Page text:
Morse’s immediate stance on impeachment, climate change policies, and Medicare for All merit comparisons to other progressive politicians, including Rep. Ayanna Pressley, who serves Massachusetts’s  7th district. Like Pressley, who jumped into politics at age 22 as a political director for former Rep. John Kerry and served on the Boston City Council for ten years, Morse has served his community of Holyoke for close to a decade, working as the mayor since the early aughts.

“Most of my 20s have been spent campaigning, but I wouldn’t change it,” he told MTV News. “The impact that I’ve had on my home town has made it all worth it. I think my life has been atypical of the average 20-something… but I happen to see public office as a means of making a difference in the community.”

The Neal-Morse race is one that can call for a big political upset, much like the one Pressley scored in 2018 when she unseated 10-year incumbent Mike Capuano. And while primary challenges garner a lot of attention and often highlight generational shifts in American politics, congressional incumbents have historically kept their seats. Oftentimes, challengers lack the funding or the name recognition to beat powerful, established incumbents.

But Morse thinks he has a chance. “I don’t make a decision like this lightly,” he said. “I ran for mayor when I was 21, and I was openly gay and very progressive. A lot of people told me to wait my turn or run for city council or school committee. But as a 22-year-old, by knocking on thousands of doors, bringing my campaign directly to people… I was able to convince people that public office can be a force for good.”

He says he wants to bring that same force to the 87 cities and towns that make up Massachusetts’s first congressional district. He points to constituent claims that Neal has not held a town hall in the district in almost two years, and says he plans to bring more engagement to the district overall. “People here don’t know how to get in contact with their congressman. I want to do town halls and meet people where they’re at,” Morse adds.

“Richie has held over 600 public events in the district Massachusetts, including in-person and telephone town halls with thousands of constituents to hear their concerns and looks forward to continuing that dialogue into 2020,” Neal’s spokesperson told MTV News.

Massachusetts’s 1st district is home to a predominantly white population, and usually votes in favor of Democrats. The last Republican who ran for Congress there, William L. Gunn, only received 34 percent of the vote when he ran against John Olver in 2010 (Neal represented Massachusetts's 2nd District from 1989 to 2013; Olver retired after redistricting merged the 1st and 2nd Districts together). In 2018, the progressive candidate Tahirah Amatul-Wadud challenged Neal and ran on a platform similar to Morse’s; she championed Medicare For All and a compassionate response to the opioid epidemic. Neal defeated her in a landslide, earning 70.9 percent of the vote.

But Morse believes Holyoke is ready for change — after all, growing up in the town drove much of his interest in serving public office. He and his two siblings grew up in low-income housing, much like their parents. His mom, Ingrid, became pregnant with Alex’s older brother at the age of 17 after meeting his father, Tracey; the two got married at City Hall and Ingrid dropped out of high school soon after. “My parents didn’t have the opportunity to go to college, and my dad got a job at a meatpacking company,” Morse reflected. His dad, who appears in his campaign announcement video, still works for that same company in Springfield, MA.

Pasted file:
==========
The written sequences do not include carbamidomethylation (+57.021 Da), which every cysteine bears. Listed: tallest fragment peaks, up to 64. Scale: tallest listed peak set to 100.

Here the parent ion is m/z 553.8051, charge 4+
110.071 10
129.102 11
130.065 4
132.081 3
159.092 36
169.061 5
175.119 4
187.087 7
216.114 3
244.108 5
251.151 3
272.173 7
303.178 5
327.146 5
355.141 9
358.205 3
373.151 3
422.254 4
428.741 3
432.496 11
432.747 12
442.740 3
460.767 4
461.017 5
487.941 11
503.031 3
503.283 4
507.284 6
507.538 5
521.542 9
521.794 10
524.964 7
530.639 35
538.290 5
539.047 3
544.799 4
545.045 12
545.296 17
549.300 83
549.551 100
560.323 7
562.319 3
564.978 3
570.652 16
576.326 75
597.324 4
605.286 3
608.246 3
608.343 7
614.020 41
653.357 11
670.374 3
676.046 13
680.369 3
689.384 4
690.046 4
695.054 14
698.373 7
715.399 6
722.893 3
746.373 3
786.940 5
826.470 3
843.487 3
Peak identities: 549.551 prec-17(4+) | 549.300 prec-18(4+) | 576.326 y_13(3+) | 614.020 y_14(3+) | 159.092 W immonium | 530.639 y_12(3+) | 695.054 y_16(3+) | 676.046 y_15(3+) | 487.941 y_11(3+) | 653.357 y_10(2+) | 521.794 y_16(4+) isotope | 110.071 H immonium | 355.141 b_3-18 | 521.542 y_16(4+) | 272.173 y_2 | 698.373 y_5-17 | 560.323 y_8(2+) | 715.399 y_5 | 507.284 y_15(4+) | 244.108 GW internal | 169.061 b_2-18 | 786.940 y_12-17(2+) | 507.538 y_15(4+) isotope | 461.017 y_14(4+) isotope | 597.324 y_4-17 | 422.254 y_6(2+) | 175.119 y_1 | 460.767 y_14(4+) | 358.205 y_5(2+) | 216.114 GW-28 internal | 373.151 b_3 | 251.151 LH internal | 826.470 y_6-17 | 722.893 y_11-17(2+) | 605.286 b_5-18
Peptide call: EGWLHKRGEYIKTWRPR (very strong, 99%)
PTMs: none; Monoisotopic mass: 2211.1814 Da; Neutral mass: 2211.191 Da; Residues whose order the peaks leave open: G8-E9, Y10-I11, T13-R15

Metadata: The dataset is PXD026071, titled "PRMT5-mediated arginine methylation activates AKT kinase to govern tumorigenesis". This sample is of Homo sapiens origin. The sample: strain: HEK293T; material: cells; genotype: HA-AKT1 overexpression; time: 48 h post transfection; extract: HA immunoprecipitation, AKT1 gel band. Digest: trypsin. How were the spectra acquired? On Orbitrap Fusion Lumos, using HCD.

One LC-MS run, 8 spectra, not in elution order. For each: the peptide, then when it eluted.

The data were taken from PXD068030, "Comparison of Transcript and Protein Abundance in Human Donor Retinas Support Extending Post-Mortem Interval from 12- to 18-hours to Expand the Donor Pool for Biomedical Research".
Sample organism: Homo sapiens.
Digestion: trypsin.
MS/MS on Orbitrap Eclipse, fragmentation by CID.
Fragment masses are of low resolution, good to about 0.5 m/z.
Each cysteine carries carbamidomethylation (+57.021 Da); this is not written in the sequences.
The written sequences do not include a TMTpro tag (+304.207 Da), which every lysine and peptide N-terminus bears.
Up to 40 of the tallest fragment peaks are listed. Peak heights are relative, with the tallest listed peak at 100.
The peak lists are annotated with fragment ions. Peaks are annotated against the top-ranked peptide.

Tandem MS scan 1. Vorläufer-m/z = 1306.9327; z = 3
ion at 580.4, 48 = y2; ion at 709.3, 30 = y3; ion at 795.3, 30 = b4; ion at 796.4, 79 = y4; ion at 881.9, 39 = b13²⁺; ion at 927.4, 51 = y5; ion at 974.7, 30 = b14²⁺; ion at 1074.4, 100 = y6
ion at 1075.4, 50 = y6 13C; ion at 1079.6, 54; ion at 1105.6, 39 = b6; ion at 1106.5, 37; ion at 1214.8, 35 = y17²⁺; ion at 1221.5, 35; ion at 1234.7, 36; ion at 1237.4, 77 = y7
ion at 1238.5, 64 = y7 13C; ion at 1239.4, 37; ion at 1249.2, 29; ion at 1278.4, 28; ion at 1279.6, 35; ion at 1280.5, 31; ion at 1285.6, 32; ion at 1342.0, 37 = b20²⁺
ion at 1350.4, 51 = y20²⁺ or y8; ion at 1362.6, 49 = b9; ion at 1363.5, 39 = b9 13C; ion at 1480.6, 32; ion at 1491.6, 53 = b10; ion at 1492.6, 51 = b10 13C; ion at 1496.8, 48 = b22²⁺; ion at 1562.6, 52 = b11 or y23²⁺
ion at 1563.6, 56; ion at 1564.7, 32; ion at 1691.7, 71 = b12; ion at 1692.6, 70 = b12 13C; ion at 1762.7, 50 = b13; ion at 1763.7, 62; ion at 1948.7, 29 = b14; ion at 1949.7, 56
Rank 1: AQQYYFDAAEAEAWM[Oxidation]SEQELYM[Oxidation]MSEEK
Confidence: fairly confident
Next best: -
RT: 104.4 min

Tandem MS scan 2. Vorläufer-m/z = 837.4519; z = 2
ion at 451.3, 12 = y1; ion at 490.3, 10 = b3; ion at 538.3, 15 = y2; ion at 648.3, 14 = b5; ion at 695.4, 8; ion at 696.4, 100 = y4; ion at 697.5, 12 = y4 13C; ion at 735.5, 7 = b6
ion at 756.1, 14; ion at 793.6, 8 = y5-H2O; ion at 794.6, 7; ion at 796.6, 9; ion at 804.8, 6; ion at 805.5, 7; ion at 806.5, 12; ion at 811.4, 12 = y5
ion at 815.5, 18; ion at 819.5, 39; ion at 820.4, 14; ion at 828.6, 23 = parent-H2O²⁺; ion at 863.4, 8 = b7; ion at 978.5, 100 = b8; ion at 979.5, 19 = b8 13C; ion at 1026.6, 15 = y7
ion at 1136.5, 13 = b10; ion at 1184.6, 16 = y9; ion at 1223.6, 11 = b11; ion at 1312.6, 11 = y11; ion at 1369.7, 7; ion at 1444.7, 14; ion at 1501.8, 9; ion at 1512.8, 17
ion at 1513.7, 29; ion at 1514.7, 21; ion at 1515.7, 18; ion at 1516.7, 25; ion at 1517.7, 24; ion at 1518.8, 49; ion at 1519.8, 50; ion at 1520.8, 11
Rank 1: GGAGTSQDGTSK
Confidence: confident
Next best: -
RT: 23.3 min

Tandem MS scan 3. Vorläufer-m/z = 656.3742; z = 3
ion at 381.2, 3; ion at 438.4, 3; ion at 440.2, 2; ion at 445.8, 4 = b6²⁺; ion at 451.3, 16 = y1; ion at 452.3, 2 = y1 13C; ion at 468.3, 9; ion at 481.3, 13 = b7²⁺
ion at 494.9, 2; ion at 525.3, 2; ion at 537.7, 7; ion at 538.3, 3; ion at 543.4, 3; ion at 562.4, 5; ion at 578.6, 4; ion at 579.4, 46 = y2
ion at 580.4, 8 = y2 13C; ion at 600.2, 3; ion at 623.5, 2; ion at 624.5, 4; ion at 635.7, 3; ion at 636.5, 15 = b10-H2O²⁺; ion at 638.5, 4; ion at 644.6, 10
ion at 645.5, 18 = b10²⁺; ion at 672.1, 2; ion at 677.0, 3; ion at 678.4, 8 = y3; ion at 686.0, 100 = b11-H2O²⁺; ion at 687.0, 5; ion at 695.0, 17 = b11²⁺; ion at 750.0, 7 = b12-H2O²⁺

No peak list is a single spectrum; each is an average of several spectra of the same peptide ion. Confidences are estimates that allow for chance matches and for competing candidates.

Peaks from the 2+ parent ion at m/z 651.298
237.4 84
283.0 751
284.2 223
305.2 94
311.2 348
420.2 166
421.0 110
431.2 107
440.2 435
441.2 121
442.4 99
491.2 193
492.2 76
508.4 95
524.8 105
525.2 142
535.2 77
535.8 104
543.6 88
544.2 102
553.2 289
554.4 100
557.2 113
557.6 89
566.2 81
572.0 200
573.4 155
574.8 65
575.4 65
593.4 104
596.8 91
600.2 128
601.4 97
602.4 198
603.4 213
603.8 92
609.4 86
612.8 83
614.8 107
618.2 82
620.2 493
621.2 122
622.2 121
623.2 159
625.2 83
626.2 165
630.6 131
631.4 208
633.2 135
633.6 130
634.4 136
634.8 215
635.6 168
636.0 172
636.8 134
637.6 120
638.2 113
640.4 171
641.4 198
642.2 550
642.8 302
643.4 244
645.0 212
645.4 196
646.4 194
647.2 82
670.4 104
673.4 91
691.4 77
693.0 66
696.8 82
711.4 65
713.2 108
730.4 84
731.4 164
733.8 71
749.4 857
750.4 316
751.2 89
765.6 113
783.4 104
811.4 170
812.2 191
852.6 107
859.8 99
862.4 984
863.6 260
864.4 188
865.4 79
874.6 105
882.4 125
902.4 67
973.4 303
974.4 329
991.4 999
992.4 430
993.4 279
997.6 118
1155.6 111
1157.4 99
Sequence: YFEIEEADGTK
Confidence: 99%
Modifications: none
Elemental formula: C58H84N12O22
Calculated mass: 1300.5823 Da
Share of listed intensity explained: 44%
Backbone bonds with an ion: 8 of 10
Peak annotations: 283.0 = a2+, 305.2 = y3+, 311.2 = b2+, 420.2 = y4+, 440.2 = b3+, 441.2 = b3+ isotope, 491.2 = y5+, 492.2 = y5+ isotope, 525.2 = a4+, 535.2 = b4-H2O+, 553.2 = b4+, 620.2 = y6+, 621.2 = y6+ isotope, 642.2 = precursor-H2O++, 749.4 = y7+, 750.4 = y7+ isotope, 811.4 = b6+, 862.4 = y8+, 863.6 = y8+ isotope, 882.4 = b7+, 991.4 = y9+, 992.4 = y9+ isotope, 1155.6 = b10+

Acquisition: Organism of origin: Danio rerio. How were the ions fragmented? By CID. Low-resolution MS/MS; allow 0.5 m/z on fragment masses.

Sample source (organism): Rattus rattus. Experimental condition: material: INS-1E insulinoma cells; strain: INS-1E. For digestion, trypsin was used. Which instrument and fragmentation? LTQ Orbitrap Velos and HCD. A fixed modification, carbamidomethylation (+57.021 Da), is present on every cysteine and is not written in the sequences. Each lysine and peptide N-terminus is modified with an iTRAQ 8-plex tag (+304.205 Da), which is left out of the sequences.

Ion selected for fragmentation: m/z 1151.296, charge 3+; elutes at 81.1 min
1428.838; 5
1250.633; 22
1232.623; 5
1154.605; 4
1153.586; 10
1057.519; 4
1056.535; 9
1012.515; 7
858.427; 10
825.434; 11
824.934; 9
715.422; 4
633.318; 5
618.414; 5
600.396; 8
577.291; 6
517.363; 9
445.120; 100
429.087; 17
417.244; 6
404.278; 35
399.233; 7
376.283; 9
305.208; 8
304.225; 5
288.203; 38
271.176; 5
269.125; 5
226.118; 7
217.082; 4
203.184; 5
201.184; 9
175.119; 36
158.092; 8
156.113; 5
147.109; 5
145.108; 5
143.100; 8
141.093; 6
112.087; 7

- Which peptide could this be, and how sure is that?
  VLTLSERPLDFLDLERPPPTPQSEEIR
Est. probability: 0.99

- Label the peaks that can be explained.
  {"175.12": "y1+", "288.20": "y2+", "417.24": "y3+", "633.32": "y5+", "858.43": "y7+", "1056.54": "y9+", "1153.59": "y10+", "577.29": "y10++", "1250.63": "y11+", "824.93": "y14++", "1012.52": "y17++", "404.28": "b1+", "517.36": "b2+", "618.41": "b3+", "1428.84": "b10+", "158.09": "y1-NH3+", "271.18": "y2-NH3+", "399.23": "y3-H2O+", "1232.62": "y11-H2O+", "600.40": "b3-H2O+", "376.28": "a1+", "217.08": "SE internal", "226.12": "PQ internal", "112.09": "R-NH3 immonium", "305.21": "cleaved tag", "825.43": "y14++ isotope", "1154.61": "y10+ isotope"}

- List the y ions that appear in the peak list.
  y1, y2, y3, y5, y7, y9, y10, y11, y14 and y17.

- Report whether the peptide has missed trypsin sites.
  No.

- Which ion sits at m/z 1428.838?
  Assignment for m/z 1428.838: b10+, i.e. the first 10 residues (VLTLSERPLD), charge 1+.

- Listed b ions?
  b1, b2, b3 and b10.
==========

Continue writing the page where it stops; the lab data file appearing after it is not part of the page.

Most recently, the mayor has been navigating his congressional campaign without his mother, who worked odd jobs and ran a daycare out of their Holyoke home in order to keep her family afloat. She passed away in January 2018 to an unexpected heart attack, which Morse describes as one of the worst times of his life, especially since his parents inspired him to get into politics.

“It’s like entering a new phase of life and entering a new phase of adulthood,” he says. There aren’t words that can describe the love I have for my mom. It makes me think of how this is my experience as mayor, but I’m also a person who has experienced a number of things.”

That those experiences informed a number of Morse’s political moves shouldn’t be surprising; often, marginalized people breaking ground in politics do so with the hope of changing the world so that future generations don’t have to experience the same hardships they did.

Morse started realizing his full leadership potential when he started Holyoke’s first Gay-Straight Alliance in 2006. “I thought I was the only gay kid at school,” he said. “After I started the GSA, other kids started coming out and coming to the meetings.” In the alliance, he wrote policies for his high school that helped destigmatize mental health and holding school-wide assemblies to teach solidarity for straight allies.

He hopes to draw on both his lived experience and his history as an organizer in the House,  especially at a time when the Supreme Court is deliberating over three of the biggest cases regarding LGBTQ+ rights in our  lifetime. But it’s key, he adds, that lawmakers look at things holistically, and not as goalposts: “How do we craft policies that are intentional about eradicating disparities and not seeing marriage equality as the end of our fight?,” he said. “We see the Trump administration rolling back rights for the transgender community, and there are about 27 states where you can still be fired for being LGBTQ+.”

Morse understands that his bid for what would essentially be his second job out of college is one of the most ambitious application processes you can find. However, as he navigates the campaign trail in a new phase of adulthood, he hopes that he can be more than a headline: Instead, he wants to be a voice to the unheard.

“There are people in places, cities and towns here that feel left behind and forgotten about in Washington,” he added. “I think it's important to have a member of Congress that is rooted here, in partnership with people here, advocating for the needs and challenges of the people who live here.”